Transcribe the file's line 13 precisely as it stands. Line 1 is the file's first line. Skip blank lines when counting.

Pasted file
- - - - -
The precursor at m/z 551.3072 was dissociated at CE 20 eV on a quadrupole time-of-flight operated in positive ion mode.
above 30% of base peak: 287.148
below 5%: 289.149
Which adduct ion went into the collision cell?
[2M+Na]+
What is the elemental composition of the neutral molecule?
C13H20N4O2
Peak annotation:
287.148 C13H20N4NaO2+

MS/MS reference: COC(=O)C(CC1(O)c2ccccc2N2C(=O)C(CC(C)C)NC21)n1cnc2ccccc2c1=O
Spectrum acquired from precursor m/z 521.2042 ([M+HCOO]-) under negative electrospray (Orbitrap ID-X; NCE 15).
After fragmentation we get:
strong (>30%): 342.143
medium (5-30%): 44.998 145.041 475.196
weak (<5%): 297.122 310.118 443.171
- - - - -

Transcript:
strong (>30%): 342.143